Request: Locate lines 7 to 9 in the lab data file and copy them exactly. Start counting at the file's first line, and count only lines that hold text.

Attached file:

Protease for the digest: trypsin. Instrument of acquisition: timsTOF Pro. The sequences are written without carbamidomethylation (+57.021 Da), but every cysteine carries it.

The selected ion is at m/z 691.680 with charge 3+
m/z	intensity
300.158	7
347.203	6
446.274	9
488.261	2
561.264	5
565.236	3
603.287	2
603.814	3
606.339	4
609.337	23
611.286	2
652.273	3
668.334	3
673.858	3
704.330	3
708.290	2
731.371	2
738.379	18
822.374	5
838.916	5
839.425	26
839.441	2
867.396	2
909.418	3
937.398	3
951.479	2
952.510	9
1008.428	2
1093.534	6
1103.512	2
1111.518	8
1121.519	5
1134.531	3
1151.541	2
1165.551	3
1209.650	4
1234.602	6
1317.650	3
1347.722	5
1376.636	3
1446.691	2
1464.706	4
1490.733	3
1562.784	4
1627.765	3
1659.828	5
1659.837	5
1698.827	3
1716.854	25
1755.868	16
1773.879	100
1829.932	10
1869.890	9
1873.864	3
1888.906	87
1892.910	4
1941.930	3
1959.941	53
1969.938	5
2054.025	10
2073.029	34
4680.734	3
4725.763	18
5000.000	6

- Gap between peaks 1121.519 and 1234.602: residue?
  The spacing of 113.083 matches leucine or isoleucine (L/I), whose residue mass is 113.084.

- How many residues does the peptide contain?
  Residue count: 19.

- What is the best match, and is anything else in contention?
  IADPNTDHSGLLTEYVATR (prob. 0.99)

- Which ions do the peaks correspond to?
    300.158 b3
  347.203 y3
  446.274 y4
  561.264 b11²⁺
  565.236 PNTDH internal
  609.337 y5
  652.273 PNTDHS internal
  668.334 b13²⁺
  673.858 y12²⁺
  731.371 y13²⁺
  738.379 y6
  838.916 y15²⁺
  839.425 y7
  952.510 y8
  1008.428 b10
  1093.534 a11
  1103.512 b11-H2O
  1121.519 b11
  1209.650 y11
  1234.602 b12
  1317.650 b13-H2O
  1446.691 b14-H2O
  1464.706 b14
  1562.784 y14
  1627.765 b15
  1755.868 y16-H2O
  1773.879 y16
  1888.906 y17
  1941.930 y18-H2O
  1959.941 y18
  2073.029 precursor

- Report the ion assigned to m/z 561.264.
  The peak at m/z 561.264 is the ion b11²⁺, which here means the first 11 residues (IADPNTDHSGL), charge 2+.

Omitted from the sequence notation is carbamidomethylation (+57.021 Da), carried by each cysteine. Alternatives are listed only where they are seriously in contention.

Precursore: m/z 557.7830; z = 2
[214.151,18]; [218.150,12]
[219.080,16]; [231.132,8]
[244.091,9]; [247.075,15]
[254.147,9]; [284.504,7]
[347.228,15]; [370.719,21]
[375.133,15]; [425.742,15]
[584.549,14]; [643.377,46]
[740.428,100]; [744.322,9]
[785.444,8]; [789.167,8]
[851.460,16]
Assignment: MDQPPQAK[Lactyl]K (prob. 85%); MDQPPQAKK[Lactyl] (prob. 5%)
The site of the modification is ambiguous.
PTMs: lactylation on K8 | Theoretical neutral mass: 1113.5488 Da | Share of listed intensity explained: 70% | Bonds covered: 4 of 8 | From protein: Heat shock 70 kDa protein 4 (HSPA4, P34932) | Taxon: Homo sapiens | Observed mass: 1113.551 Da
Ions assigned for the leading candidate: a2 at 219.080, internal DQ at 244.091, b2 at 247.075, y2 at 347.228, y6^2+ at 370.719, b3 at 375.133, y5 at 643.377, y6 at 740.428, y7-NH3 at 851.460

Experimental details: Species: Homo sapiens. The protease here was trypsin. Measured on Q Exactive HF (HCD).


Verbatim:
488.261	2
561.264	5
565.236	3